Format

Send to:

Choose Destination
See comment in PubMed Commons below
Intern Med J. 2006 Oct;36(10):625-31.

Etanercept in severe active rheumatoid arthritis: first Australian experience.

Author information

  • 1Rheumatology Department, The Canberra Hospital, Canberra City, ACT, Australia.

Abstract

BACKGROUND:

Etanercept reduces disease activity in adults with chronic rheumatoid arthritis (RA) who are resistant to other therapies. Medicare Australia Pharmaceutical Benefit Scheme subsidized treatment (since August 2003) restricts etanercept availability to a most drug-resistant RA population. The aim of the study was to assess the efficacy of etanercept in this unique group after 12 months of therapy.

METHODS:

A prospective study of the first 50 consecutive private practice, adult RA patients whom were commenced on etanercept. The primary efficacy measures included short form 36 scores, Disease Activity Score 28, American College of Rheumatology (ACR) response improvement in per cent and the ACR individual core set components at baseline, 3 and 12 months. Analysis was by intention to treat.

RESULTS:

There was significant improvement in all mean short form 36 component scores (P < 0.05) and all ACR core set component scores (P < 0.05) comparing 12 months to baseline. The disease activity score 28 also significantly fell from baseline at both 3 and 12 months (P < 0.05). The ACR 20% response significantly improved (P < 0.05) both at baseline to 3 months 92% (81.2, 96.9) and to 12 months 80% (67.0, 88.8). Serious adverse events occurred in 16%. At 12 months 88% completed treatment.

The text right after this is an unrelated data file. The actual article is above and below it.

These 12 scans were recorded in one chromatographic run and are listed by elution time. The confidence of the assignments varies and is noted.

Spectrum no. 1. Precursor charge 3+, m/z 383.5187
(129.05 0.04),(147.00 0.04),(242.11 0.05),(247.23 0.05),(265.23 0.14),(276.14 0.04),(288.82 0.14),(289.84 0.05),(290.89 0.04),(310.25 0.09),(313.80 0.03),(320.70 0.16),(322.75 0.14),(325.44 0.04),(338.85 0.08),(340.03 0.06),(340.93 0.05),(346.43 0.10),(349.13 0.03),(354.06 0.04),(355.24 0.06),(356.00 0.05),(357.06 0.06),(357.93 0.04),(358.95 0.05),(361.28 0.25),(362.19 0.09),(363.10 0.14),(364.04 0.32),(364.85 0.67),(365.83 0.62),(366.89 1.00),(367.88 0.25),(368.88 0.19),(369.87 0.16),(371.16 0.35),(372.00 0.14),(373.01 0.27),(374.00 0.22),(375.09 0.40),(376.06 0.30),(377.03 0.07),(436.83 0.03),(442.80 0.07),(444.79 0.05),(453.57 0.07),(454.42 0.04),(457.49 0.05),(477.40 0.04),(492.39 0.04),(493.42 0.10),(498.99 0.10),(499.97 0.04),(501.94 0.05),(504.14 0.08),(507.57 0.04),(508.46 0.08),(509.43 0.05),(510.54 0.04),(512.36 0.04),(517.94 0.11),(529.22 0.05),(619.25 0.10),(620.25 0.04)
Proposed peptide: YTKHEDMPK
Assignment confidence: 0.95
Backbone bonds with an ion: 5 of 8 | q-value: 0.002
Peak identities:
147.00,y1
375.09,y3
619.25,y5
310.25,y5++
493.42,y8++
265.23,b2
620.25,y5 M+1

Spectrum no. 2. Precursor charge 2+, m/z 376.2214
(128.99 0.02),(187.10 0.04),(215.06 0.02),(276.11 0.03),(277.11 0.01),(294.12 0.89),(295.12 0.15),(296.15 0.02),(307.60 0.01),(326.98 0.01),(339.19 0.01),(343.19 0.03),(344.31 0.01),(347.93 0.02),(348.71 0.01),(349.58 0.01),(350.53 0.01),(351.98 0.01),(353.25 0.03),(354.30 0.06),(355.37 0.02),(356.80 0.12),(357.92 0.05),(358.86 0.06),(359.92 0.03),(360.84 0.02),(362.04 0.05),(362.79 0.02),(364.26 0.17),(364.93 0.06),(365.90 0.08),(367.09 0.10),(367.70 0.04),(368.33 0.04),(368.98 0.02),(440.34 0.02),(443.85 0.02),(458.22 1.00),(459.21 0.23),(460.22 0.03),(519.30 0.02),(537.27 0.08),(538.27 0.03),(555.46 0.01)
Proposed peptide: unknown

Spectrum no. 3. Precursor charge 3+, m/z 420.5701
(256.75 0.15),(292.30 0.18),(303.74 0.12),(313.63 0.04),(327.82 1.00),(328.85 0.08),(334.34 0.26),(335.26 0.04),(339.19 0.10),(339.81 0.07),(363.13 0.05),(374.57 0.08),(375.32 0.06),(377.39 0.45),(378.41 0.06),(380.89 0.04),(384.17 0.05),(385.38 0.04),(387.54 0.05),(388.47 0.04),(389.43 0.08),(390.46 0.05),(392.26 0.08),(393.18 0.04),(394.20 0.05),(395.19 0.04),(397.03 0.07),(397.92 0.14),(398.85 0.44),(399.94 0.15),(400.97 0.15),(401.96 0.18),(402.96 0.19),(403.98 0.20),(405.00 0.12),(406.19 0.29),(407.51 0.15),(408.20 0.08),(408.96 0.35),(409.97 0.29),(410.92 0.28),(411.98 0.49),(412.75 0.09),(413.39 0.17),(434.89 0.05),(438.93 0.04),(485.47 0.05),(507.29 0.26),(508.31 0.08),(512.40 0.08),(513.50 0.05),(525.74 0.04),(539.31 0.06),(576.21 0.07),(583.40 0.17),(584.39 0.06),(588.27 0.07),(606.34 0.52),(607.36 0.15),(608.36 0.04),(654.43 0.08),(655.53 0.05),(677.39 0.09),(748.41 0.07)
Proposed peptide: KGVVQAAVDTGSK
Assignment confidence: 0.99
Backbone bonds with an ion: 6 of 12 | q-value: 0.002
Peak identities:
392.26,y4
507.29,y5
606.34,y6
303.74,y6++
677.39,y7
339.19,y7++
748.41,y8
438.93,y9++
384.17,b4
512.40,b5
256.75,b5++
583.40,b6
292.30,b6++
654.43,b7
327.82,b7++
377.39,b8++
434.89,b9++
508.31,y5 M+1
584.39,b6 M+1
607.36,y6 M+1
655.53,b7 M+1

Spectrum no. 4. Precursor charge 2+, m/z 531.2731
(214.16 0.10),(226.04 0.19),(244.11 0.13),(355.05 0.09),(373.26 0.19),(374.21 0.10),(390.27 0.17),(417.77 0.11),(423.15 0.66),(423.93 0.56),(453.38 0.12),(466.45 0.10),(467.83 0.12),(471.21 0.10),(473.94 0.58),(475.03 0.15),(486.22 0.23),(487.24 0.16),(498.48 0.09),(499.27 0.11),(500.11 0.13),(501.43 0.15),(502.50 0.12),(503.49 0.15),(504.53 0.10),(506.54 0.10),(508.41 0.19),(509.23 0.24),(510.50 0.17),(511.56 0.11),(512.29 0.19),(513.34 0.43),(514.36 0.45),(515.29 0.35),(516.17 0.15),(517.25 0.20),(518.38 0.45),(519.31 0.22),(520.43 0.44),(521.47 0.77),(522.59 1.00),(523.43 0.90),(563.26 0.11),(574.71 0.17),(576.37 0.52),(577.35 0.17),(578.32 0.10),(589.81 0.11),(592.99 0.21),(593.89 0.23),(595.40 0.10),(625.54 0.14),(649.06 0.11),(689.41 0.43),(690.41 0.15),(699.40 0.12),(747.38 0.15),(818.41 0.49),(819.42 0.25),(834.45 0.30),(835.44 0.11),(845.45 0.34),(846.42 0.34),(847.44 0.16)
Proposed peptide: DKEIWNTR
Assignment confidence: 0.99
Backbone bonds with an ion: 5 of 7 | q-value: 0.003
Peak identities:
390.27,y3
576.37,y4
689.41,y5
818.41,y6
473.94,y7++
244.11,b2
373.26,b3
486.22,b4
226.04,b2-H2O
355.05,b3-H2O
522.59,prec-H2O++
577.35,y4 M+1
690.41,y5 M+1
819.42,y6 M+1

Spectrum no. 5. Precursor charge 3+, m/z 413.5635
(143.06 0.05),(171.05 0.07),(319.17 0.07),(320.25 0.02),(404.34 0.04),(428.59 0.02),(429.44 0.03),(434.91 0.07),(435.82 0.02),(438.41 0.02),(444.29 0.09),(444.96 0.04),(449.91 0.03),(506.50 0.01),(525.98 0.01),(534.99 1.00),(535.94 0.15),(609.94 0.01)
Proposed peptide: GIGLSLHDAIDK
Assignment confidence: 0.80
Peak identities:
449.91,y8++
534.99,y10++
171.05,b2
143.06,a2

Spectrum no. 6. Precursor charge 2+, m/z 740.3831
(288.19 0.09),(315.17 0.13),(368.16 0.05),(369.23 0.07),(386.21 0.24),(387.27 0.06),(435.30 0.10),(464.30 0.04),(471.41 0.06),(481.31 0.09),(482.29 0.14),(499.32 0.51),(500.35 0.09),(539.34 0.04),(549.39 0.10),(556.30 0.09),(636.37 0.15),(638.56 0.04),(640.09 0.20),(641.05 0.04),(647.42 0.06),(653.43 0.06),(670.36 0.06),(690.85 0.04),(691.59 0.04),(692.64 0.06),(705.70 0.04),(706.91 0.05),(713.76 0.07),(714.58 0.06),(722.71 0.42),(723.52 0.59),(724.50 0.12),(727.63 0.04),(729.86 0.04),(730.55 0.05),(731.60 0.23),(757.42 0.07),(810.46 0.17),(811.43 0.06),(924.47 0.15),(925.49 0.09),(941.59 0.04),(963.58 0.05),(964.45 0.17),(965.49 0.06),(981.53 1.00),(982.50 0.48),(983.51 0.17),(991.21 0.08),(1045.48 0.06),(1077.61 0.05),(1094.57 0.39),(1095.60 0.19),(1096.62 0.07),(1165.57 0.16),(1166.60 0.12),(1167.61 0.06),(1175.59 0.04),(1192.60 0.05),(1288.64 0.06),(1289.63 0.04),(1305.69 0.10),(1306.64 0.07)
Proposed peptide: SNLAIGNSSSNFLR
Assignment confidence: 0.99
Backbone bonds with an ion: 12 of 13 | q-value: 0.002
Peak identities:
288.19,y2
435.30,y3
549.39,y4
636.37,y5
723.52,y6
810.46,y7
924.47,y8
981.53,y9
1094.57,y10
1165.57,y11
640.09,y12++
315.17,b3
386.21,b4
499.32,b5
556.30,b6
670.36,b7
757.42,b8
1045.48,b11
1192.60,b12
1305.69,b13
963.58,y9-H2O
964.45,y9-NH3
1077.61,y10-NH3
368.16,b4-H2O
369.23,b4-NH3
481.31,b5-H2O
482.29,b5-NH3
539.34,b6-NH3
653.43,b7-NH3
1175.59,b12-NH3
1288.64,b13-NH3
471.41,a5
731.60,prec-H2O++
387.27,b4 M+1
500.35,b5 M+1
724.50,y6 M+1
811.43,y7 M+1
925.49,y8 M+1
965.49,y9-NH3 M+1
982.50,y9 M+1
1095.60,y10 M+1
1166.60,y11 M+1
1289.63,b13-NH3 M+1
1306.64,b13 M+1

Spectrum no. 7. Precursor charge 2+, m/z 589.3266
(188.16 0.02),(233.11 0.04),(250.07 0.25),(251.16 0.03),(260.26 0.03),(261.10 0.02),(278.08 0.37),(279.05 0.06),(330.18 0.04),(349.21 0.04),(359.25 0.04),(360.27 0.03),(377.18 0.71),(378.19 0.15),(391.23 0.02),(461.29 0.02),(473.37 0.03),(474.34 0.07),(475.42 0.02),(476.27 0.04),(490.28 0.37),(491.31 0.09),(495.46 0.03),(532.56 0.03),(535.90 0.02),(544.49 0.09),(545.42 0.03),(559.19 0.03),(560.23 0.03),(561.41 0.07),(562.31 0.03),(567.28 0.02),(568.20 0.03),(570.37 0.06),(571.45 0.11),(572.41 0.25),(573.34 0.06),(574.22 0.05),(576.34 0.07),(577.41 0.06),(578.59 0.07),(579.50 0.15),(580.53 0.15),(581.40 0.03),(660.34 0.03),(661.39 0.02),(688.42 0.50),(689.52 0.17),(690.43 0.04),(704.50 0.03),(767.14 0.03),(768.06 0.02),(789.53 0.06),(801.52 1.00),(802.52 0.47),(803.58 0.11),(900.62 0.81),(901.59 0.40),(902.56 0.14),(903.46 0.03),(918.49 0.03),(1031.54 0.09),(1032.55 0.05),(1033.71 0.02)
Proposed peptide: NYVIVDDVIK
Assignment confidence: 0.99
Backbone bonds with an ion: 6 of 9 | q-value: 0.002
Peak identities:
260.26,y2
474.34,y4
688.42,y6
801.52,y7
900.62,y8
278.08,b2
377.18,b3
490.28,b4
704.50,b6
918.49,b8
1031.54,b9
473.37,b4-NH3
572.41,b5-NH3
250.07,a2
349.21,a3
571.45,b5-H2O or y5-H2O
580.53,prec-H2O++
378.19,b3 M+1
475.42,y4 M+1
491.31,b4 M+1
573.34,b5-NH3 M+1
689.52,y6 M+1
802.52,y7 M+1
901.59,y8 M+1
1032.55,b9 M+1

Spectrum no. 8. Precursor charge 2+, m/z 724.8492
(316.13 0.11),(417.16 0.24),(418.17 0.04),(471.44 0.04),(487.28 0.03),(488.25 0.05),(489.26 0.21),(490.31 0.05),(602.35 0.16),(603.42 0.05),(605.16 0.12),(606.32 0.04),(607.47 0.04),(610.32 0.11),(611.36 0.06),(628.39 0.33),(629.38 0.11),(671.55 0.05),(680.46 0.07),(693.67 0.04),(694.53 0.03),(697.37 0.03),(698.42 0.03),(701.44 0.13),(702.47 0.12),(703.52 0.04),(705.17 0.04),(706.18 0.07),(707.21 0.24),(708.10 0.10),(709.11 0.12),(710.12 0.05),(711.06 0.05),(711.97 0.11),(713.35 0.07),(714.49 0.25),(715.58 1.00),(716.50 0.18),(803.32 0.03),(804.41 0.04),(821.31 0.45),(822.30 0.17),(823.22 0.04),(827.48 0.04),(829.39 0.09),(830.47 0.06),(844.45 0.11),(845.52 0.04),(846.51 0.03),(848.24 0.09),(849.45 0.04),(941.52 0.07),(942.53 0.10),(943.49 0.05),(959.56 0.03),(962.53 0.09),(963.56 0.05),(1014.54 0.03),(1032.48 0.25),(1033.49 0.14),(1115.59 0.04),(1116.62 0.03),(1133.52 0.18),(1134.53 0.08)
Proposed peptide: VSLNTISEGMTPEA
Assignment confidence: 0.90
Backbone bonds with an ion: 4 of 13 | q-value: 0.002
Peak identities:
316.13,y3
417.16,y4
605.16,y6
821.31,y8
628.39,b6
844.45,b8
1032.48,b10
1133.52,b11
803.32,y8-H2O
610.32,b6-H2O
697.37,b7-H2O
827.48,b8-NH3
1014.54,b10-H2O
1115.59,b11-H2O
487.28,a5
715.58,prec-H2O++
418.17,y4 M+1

CONCLUSION:

Etanercept therapy will, by 3 and 12 months, significantly improve the short form 36, disease activity score 28, ACR 20% response and core set components. Our results are similar to international studies using etanercept in efficacy and tolerance despite our cohort being more resistant to preceding drug therapy. Etanercept offers this unique active severe refractory late RA Australian population a new therapeutic option to control their disease.

PMID:
16958637
[PubMed - indexed for MEDLINE]
PubMed Commons home

PubMed Commons

0 comments
How to join PubMed Commons

    Supplemental Content

    Full text links

    Icon for Blackwell Publishing
    Loading ...
    Write to the Help Desk